The kids are not all right

Whatever economic recovery has occurred in Michigan, it has not reached children and their families. Poverty continues to affect one of every four of the state’s youngsters. Over half a million of the children in Michigan lived in families with income below the federal poverty level ($18,000 for a single parent family of 3 and $22,000 for a family of four), according to this year’s annual Kids Count in Michigan overview of child well-being.

Economic security weakened in almost every county between 2005 and 2011, and the more affluent counties experienced the steepest increases: Oakland, Ottawa and Macomb counties saw their child poverty rates almost double over the trend period. (more…)

The Detroit News: Michigan report shows a 7-year, 53% hike in child food assistance

Michigan experienced a 53 percent increase in the rate of young children who qualified for federal food assistance between 2005 and 2012, according to a study on child health released today.

The annual Kids Count in Michigan report found more than 1 in every 3 children (37 percent) qualified for nutritional help because their families were living on less than $31,000 a year for a two-parent, two-child family. Dec. 17, 2013 — The Detroit News

Lansing State Journal: Kids Count report: Mid-Michigan kids are more likely to live in poverty today

Kids in mid-Michigan are more likely to live in poverty today than in 2005, according to the annual Kids Count report. They’re also more likely to live in families investigated for abuse or neglect.

“It isn’t just the economy that is bringing about the situation we see. It’s also state and federal policy,” said Jane Zehnder-Merrell of the Michigan League for Public Policy and director of Kids Count in Michigan. The annual report tracks indicators of well-being for kids and teens in the state. Dec. 17, 2013 — Lansing State Journal

MLive: Kids Count: Child poverty in Michigan increasing, teen pregnancy on the decline

The percentage of Michigan children receiving food assistance and free or reduced school lunches has increased since 2005, but teen pregnancy rates are on the decline, according to the latest data from Kids Count.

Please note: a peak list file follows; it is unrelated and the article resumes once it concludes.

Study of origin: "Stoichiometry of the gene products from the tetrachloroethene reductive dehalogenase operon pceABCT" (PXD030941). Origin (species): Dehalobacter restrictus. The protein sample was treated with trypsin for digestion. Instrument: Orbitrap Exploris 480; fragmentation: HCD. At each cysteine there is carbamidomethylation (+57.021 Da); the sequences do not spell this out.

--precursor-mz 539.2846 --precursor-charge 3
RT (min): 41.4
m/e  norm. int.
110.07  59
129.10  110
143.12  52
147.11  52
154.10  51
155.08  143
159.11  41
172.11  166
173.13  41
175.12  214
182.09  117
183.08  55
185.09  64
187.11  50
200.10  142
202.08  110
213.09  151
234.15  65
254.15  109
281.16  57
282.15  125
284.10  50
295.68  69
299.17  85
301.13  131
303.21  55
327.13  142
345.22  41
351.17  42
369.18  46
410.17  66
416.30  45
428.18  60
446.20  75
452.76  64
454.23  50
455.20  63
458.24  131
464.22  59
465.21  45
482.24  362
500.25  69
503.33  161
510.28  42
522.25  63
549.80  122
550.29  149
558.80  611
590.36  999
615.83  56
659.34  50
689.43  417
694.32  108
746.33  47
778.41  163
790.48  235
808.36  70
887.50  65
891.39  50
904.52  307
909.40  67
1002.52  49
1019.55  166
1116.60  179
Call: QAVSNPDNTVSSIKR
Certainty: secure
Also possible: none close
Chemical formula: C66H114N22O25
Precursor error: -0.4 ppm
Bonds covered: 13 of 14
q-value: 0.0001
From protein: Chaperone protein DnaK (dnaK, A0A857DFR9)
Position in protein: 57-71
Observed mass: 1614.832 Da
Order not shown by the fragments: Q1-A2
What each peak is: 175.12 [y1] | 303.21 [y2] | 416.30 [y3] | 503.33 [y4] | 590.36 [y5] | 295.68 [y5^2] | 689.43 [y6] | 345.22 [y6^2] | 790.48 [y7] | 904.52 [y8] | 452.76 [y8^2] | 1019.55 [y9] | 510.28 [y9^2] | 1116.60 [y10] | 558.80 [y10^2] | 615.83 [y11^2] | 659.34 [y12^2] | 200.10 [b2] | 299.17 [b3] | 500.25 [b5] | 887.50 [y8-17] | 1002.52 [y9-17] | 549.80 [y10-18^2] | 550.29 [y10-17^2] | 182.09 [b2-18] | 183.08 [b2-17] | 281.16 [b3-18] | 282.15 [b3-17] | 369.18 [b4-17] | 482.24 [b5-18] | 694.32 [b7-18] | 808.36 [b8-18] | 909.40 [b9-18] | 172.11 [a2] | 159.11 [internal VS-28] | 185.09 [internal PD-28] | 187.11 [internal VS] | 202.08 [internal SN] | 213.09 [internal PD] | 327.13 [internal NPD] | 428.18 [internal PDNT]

The number of children living in poverty increased even as the state’s overall child population decreased since 2005, the report released today stated. Media outlets were provided access to the report prior to its public release. Dec. 17, 2013 — MLive

Kids Count in Michigan 2013

Contact: Judy Putnam or Jane Zehnder-Merrell at (517) 487-5436
Full report at:
Resources for reporters (additional quotes, graphics and images): 
Video and Infographic

Family income erodes, child abuse and neglect rises
Kids Count report seeks to improve child well-being in Michigan

LANSING, Mich. – More kids in Michigan are growing up in families struggling to make ends meet and more are suffering from abuse and neglect, according to the 2013 Kids Count in Michigan report, which also offers clear recommendations for a brighter future for those children.

Statewide, the most dramatic change was a 53 percent increase in the rate of young children who qualified for federal food assistance between 2005 and 2012. More than one in every three (37 percent) qualified for nutritional help because their families were living on incomes under 130 percent of poverty or less (about $31,000 a year for a two-parent, two-child family).

“Though the recession officially ended years ago, the toll on children is still apparent with the persistently high number of children living in need. It’s especially troubling that young children are growing up in poverty because research shows a deeper lifelong impact of deprivation during early childhood,’’ said Jane Zehnder-Merrell, Kids Count in Michigan director at the Michigan League for Public Policy. (more…)

Kids Count graphics and images

Resources for reporters

Covering the Kids Count in Michigan Data Book release Dec. 17, 2013?

Thank you for your interest in children in Michigan.

Here are some resources to help you with your reporting. Don’t see what you need? Call Judy Putnam or Jane Zehnder-Merrell at the Michigan League for Public Policy at 517.487.5436.

Report in PDF | Statewide news release | County news releases (click on map) | Photos and graphics

Additional quotes responding to the report below:


United Way for Southeastern Michigan

“Improving conditions for children and families is critical to United Way for Southeastern Michigan’s goal of making Greater Detroit one of the best places in the nation to live and work.  United Way supports the work of Kids Count, a project to compile data on the status of children and youth throughout Michigan.  Let’s join forces with Kids Count to pinpoint the most critical needs and improve the lives of all of our children.”

Michael J. Brennan, President & CEO
United Way for Southeastern Michigan

Community Economic Development Association of Michigan

“Making sure families receive all of the tax credits for which they qualify is one of the most important things we can do to improve the financial situation of children living in low-income families. Between free income tax preparation services which save Michigan taxpayers millions of dollars every year and tax credits like the EITC and Child Tax Credit that return more than $2 billion in tax relief to low-wage workers, we can keep thousand of Michigan children out of poverty. These are the most impactful polices we have to help fight poverty.”